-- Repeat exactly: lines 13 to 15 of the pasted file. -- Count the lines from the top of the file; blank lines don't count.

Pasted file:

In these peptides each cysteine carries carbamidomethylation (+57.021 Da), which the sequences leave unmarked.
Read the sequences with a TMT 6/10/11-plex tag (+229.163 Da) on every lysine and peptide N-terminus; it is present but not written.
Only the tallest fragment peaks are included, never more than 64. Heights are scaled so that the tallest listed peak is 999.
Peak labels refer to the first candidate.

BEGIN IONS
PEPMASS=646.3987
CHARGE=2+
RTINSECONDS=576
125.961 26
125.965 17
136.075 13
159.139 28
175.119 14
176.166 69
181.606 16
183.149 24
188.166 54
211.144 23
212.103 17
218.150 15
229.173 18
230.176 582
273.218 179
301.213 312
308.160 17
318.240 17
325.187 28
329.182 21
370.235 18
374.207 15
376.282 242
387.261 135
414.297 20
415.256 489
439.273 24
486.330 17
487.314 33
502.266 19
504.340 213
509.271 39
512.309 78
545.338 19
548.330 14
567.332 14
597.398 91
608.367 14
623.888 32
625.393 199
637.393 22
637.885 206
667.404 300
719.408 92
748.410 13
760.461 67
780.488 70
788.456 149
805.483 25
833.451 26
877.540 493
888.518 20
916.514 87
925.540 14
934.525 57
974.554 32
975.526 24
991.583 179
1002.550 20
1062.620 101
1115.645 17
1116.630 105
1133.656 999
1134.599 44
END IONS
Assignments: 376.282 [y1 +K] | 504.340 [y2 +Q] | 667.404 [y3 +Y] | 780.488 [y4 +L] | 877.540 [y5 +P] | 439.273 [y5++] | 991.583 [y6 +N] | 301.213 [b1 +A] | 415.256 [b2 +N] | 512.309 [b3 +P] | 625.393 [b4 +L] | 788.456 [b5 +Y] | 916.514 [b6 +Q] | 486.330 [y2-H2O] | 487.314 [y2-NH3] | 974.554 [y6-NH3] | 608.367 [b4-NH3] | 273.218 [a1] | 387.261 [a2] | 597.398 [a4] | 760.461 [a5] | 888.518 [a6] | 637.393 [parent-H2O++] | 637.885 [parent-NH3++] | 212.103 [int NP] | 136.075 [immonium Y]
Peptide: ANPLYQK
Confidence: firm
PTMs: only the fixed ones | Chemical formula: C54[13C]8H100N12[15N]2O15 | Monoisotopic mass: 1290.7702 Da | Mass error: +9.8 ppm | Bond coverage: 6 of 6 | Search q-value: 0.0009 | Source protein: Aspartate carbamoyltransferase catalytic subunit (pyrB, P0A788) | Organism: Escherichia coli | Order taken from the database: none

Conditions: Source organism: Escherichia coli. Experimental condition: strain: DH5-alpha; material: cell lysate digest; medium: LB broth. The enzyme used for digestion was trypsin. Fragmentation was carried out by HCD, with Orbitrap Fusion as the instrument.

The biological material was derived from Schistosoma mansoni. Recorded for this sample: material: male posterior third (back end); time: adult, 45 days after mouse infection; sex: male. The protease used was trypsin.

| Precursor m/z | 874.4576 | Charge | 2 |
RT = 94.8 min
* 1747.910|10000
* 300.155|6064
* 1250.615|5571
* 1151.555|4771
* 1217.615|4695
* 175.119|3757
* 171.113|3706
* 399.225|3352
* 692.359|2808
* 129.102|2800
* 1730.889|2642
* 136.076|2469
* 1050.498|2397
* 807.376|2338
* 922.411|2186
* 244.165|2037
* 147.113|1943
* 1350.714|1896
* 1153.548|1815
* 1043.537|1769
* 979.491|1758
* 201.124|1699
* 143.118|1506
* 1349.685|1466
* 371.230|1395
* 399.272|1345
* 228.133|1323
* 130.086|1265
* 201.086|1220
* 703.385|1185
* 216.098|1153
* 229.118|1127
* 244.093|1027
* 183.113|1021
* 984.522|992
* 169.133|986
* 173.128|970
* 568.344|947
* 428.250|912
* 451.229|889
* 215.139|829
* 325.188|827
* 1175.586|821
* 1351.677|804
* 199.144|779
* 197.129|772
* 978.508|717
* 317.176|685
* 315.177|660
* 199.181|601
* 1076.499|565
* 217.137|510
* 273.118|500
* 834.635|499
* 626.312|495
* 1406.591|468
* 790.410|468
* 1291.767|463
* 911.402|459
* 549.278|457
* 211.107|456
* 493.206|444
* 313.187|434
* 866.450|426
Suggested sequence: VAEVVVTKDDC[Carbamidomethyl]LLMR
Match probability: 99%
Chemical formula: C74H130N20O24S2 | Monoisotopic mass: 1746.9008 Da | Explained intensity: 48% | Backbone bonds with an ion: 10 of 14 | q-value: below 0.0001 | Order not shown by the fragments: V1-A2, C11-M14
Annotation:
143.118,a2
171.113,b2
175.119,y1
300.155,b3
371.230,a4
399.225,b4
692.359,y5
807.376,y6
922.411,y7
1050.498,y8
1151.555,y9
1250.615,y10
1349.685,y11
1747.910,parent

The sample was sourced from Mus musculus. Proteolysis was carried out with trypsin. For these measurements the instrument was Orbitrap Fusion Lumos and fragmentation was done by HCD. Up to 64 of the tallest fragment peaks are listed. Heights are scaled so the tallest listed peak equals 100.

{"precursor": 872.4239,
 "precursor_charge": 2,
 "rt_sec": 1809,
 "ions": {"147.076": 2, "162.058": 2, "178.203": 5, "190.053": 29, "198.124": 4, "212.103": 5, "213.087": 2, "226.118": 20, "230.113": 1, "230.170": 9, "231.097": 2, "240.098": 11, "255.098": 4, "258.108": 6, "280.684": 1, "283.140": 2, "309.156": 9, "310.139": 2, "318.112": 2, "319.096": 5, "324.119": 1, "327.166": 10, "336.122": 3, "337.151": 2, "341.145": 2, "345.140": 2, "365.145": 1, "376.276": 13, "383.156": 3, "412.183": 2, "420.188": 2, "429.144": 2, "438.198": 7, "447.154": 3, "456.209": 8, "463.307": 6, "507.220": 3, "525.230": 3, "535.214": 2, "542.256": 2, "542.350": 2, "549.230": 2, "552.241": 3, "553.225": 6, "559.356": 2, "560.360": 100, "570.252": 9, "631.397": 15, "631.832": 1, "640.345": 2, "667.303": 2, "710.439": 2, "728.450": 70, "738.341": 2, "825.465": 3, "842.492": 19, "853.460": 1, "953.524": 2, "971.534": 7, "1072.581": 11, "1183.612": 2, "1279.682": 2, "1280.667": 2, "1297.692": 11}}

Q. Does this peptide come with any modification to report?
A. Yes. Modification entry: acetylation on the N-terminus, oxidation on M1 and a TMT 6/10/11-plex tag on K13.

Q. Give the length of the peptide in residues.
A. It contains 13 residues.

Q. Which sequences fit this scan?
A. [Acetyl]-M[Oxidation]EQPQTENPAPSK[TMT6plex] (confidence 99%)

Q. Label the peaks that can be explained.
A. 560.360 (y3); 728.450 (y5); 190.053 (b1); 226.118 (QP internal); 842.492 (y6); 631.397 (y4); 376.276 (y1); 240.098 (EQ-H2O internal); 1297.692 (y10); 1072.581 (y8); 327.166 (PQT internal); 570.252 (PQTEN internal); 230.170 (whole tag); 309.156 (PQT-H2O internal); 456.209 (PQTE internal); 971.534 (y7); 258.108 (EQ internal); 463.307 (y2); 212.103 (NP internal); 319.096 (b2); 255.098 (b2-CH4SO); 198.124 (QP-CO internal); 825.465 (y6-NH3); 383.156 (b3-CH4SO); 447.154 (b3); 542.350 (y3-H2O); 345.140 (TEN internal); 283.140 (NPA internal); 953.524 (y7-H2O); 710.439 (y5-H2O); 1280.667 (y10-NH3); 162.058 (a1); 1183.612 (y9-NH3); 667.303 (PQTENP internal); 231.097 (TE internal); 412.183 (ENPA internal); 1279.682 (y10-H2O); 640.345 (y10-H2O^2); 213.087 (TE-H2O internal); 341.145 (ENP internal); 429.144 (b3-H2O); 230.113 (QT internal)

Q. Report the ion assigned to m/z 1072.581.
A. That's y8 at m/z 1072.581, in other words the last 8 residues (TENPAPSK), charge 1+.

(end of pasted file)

175.119 14
176.166 69
181.606 16